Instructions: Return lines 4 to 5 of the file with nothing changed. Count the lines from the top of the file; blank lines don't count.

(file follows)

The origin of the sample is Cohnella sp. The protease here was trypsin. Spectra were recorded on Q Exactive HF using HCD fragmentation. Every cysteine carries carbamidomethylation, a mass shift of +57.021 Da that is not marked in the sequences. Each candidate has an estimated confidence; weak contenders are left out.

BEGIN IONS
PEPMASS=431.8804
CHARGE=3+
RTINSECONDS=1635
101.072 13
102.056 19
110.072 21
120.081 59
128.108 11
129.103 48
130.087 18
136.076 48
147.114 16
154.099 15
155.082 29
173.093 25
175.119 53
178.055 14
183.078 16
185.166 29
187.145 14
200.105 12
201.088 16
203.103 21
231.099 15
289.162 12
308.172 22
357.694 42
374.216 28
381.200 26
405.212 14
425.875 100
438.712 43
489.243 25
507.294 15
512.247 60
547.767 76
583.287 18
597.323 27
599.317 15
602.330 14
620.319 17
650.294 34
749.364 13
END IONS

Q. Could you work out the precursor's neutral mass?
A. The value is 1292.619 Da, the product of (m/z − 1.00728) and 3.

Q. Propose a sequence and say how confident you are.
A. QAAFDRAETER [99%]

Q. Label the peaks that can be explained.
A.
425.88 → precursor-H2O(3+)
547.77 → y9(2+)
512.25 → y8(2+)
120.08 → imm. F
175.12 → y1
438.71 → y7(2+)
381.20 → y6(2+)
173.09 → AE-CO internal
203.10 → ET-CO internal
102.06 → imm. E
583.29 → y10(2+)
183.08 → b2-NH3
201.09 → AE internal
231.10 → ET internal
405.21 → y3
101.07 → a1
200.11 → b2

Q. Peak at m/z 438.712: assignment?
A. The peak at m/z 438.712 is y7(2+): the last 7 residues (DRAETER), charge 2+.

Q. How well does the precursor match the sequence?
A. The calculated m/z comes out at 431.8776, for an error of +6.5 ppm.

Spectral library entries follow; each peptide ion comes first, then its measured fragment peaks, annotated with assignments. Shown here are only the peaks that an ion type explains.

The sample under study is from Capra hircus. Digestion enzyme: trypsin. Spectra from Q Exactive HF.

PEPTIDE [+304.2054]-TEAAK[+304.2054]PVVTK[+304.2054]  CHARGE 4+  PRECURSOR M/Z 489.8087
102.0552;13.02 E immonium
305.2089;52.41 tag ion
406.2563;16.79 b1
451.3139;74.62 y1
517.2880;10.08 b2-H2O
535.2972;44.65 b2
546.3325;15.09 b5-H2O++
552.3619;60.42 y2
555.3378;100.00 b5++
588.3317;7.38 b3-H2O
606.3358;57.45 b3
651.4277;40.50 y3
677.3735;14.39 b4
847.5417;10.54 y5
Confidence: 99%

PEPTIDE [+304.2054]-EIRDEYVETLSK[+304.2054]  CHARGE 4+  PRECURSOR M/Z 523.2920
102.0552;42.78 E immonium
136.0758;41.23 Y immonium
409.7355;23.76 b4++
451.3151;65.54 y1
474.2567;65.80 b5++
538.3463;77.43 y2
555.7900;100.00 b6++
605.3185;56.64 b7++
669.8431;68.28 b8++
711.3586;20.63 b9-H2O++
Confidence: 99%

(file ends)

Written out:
CHARGE=3+
RTINSECONDS=1635